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NASA mission managers have decided to roll the Artemis I moon rocket back to its home in the Vehicle Assembly Building after the latest Hurricane Ian forecasts, further delaying the mission to October or beyond.
Weather permitting, the 322-foot Space Launch System rocket at pad 39B is expected to start the roughly four-mile, 11-hour hike back to the VAB at 11 p.m. EDT Monday. NASA had already moved the 55-year-old Crawler-Transporter 2 to the pad over the weekend in advance of the decision.
"Managers met Monday morning and made the decision based on the latest weather predictions associated with Hurricane Ian, after additional data gathered overnight did not show improving expected conditions for the Kennedy Space Center area," NASA said in a Monday statement.
As of Monday morning, Ian was forecasted to begin impacting the Space Coast sometime between Tuesday evening and Wednesday morning.
Had Hurricane Ian not been a factor, the next attempt to launch the rocket and its uncrewed Orion capsule would have been Tuesday, Sept. 27. A backup opportunity was available Sunday, Oct. 2, but that will likely not be possible now that the rollback decision has been made.
The next opportunity to launch the four-to-six-week mission opens Oct. 17 and closes the 31st with several blackout dates (24, 25, 26, and 28) in between. Beyond that, another window opens Nov. 12 and closes the 27th – again, with blackouts on the 20th, 21st, and 26th
Artemis I is part of NASA's attempts to put two astronauts back on the lunar surface and, someday, build a more permanent presence there before moving on to Mars. The first mission will take an uncrewed Orion capsule to the moon and back, while Artemis II will do the same but with astronauts. Artemis III, flying sometime before 2030, is expected to put two astronauts on the surface.
Two previous attempts to launch in late August and early September were called off due to technical issues. First, one of the 322-foot rocket's four RS-25 main engines appeared to have out-of-range temperatures due to a faulty sensor; then, a significant hydrogen leak didn't allow NASA to fuel the rocket enough for the second attempt.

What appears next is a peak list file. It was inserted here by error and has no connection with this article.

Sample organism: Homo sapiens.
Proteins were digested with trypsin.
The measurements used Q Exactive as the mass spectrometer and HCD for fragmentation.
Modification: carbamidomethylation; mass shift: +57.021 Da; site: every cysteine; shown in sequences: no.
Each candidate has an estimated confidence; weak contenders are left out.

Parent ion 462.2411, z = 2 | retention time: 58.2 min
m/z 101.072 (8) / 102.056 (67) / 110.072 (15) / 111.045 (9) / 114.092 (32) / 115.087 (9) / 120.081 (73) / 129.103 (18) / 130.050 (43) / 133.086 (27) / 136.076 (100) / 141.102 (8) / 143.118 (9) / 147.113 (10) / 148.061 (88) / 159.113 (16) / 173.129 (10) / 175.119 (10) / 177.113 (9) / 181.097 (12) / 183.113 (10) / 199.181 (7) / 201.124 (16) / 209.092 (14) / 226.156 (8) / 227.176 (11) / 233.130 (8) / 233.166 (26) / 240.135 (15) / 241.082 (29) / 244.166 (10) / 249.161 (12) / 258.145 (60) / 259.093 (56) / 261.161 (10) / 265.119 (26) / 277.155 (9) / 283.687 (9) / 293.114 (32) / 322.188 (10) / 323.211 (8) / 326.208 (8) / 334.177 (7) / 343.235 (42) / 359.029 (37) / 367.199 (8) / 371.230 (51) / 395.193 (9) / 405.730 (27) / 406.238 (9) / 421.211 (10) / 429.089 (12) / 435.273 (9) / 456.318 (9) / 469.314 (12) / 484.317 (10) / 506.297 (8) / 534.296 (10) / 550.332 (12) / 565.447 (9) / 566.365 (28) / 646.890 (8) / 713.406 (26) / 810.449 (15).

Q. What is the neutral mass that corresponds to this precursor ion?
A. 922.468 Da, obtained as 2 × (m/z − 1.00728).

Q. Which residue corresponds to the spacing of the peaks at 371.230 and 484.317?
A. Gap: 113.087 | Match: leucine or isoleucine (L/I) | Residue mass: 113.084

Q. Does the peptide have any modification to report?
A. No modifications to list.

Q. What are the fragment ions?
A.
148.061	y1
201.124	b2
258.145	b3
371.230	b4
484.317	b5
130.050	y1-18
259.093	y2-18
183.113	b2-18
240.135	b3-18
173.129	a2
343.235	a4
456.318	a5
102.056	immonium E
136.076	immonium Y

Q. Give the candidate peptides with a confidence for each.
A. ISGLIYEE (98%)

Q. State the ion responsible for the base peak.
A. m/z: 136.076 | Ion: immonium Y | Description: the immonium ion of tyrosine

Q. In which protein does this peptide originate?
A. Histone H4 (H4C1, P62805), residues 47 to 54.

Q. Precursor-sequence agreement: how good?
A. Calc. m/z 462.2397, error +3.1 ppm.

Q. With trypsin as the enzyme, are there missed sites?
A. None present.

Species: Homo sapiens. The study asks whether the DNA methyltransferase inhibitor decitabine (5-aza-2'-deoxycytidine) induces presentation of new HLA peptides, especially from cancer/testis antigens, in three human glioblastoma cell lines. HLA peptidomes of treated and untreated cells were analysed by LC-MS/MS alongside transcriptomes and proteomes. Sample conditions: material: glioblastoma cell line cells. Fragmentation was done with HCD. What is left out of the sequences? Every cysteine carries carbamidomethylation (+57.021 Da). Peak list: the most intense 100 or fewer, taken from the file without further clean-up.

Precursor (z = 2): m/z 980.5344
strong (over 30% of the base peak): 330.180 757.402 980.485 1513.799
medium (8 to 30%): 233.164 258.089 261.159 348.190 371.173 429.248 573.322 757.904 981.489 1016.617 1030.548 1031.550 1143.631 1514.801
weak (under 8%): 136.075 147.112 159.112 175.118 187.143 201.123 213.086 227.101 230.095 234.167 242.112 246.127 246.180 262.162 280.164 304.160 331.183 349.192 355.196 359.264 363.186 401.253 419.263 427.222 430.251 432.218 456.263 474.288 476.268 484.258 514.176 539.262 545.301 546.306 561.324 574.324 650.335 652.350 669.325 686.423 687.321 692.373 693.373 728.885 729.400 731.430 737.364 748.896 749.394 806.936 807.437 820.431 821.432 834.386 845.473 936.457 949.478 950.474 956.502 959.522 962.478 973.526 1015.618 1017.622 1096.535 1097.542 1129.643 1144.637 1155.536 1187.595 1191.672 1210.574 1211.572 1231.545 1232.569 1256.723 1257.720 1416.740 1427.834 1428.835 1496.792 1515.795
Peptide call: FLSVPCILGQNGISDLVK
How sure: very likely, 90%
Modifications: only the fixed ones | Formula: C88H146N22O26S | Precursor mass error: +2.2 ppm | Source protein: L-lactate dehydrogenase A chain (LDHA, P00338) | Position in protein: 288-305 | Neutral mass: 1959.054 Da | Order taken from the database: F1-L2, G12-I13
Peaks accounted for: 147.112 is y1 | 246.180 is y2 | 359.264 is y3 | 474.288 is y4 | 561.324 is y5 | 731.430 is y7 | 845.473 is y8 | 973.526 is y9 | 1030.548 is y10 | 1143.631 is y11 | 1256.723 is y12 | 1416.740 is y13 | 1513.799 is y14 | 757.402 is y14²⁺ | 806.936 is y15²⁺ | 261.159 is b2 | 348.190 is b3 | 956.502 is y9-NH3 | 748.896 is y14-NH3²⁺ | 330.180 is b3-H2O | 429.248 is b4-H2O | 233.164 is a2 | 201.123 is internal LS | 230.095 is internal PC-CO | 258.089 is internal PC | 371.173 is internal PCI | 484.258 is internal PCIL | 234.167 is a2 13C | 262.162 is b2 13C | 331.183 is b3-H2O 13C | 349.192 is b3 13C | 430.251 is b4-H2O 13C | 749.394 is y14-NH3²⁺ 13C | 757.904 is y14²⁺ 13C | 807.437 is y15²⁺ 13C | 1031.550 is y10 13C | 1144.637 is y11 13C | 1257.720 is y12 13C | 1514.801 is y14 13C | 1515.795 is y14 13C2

Since then, NASA has fixed the hydrogen leak issue and conducted a successful fueling test to confirm.
KSC has seen its fair share of storm-related damages over the years. The historic 2004 season that saw four hurricanes impact Florida – Charley, Frances, Ivan, and Jeanne –left a visible mark at the spaceport when hundreds of aluminum panels were torn off the historic VAB. Some holes even formed in the building after teams were unable to complete repairs due to the back-to-back hurricanes.
Overall that year, the VAB lost some 820 side panels that covered more than 52,000 square feet of its surface. Inspectors also found holes in the 56-year-old building.
Changes to the launch timeline also mean impacts to tourism. As of last week, the 150-room Country Inn & Suites by Radisson in Cape Canaveral was nearly sold out ahead of Tuesday’s attempt, General Manager Eddie Diaz said.
"It's brought in a lot of leisure and business travel. We have a lot of people staying who are working on the project. It's really exciting," Diaz said. "A lot of these workers, they're hedging their bets. They'll make two sets of reservations, and then end up canceling one or the other."
Diaz said his Astronaut Boulevard hotel’s extended-stay rooms are popular with Cape and Space Force employees and contractors, including NASA, SpaceX, and Blue Origin.
“I've been in this area for a really long time. So if it were me and I had a $10 billion project, I would probably roll it back to the VAB,” Diaz said.
For the latest, visit floridatoday.com/launchschedule.
Reporter Rick Neale contributed to this story.
Launch periods for Artemis I (subject to change):
October: 17 to 31
Oct. 17 to 23: Available
Oct. 24 to 26: Unavailable
Oct. 27: Available
Oct. 28: Unavailable
Oct. 29 to 31: Available
November: 12 to 27
Nov. 12: Available
Nov. 13: Unavailable
Nov. 14 to 19: Available
Nov. 20 to 21: Unavailable
Nov. 22 to 25: Available
Nov. 26: Unavailable
Nov. 27: Available
This article originally appeared on Florida Today: Hurricane Ian: NASA will roll Artemis I's SLS rocket back to VAB